How to Manage Pests

UC Pest Management Guidelines

Sugarbeet

Relative Toxicities of Insecticides and Miticides Used in Sugarbeet to Natural Enemies and Honey Bees

(Reviewed 11/05, updated 1/10, pesticides updated 9/16)

In this Guideline:


Common name
(trade name)
Mode of action1 Selectivity2
(affected groups)
Predatory mites3 General predators4 Parasites4 Honey bees5 Duration of impact to natural enemies6
Bacillus thuringiensis ssp. aizawai 11A narrow (caterpillars) L L L II short
Bacillus thuringiensis ssp. kurstaki 11A narrow (caterpillars) L L L III short
carbaryl (Sevin bait) 1A narrow (cutworms, army-worms, grasshoppers, etc.) L L L III short
carbaryl (Sevin XLR Plus) 1A broad (insects, mites) L H L I long
chlorantraniliprole (Coragen) 28 narrow (primarily caterpillars) L L L/M III short
chlorpyrifos (Lorsban) 1B broad (insects, mites) M H H I moderate
esfenvalerate (Asana) 3A broad (insects, mites) H M H I moderate
imidacloprid (Admire) 4A narrow (sucking insects, beet armyworm, cutworms) L I
insecticidal soap (M-Pede) broad (exposed insects, mites) M M M III short
methomyl (Lannate) 1A broad (insects, mites) H H H I moderate
methoxyfenozide (Intrepid) 18 narrow (caterpillars) L L L II short
naled (Dibrom) 1B broad (insects, mites) H H H I
petroleum oils broad (exposed insects, mites) L8 L L II short
phorate (Thimet granules) 1B III short
spinetoram (Radiant SC) 5 narrow (caterpillars, thrips, whiteflies, aphids, scales, leafminers) L/M M8 M/H II moderate9
spinosad (Entrust, Success) 5 narrow (caterpillars, whiteflies, aphids, leafminers) L/H M10 L/M II short to moderate
sulfur narrow (mites) L/H M/L H III short
H = high    M = moderate    L = low     — = no information
1 Rotate chemicals with a different mode-of-action group number, and do not use products with the same mode-of-action group number more than twice per season to help prevent the development of resistance. For example, the organophosphates have a group number of 1B; chemicals with a 1B group number should be alternated with chemicals that have a group number other than 1B. Mode-of-action group numbers are assigned by IRAC (Insecticide Resistance Action Committee).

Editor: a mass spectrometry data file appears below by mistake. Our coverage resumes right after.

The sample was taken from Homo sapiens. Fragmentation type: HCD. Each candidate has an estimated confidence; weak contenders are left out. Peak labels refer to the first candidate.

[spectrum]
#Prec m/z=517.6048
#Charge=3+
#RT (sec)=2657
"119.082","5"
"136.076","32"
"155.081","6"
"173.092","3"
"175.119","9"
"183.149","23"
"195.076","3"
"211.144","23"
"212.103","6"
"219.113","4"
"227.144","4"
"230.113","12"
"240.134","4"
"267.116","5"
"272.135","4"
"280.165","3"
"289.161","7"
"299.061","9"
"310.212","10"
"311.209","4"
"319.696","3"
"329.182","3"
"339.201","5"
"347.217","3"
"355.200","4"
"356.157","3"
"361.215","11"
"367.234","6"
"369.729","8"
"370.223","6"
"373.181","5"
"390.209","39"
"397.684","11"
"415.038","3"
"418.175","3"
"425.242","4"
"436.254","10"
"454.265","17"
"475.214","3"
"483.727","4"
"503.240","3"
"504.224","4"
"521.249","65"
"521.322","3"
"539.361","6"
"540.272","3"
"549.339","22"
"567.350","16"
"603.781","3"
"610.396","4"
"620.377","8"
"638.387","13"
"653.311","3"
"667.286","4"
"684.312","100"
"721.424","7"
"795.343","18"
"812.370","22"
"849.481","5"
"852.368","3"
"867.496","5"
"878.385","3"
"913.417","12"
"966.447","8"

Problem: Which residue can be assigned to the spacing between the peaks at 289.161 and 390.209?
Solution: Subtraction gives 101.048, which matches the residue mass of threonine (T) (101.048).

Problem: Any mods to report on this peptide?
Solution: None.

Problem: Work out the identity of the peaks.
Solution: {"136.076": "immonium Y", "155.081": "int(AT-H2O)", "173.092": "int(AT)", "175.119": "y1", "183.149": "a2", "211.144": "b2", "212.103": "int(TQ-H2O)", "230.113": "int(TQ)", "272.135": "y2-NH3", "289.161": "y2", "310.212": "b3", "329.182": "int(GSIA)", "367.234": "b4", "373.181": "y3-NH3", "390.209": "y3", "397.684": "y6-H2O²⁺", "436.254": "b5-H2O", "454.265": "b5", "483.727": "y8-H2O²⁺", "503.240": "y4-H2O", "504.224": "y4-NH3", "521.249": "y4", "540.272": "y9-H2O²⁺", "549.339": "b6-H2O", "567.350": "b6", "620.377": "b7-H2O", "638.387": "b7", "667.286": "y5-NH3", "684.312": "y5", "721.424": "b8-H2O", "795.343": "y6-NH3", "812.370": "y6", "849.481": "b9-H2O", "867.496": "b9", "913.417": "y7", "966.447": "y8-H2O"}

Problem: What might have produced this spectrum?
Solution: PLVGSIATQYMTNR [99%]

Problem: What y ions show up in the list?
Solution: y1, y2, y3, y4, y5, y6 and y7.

2 Selectivity: broad means it affects most groups of insects and mites; narrow means it affects only a few specific groups.
3 Generally, toxicities are to western predatory mite, Galendromus occidentalis. Where differences have been measured in toxicity of the pesticide-resistant strain versus the native strain, these are listed as pesticide-resistant strain/native strain.
4 Toxicities are averages of reported effects and should be used only as a general guide. Actual toxicity of a specific chemical depends on the species of predator or parasite, environmental conditions, and application rate.
5 Ratings are as follows: I—Do not apply or allow to drift to plants that are flowering; II—Do not apply or allow to drift to plants that are flowering, except when the application is made between sunset and midnight if allowed by the label and regulations; III—No bee precaution, except when required by the label or regulations. For more information about pesticide synergistic effects, see Bee Precaution Pesticide Ratings .
6 Duration: short means hours to days; moderate means days to 2 weeks; and long means many weeks or months.
7 Not hazardous to bees when applied at least 4 weeks before bloom.
8 Toxic against some natural enemies (predatory thrips, syrphid fly and lacewing larvae, beetles) when sprayed and up to 5-7 days after, especially for syrphid fly larvae.
9 Residual is moderate if solution is between pH of 7 to 8.
10 Toxic against some natural enemies (predatory thrips, syrphid fly larvae) when sprayed and shortly after (8-24 hours).

[Precautions]

PUBLICATION

[UC Peer Reviewed]

UC IPM Pest Management Guidelines: Sugarbeet
UC ANR Publication 3469

Relative Toxicities of Insecticides and Miticides Used in sugarbeet to Natural Enemies and Honey Bees

Acknowledgements: This table was compiled based on research data and experience of University of California scientists who work on a variety of crops and contribute to the Pest Management Guideline database, and from Flint, M. L. and S. H. Dreistadt. 1998. Natural Enemies Handbook: An Illustrated Guide to Biological Pest Control, ANR Publication 3386.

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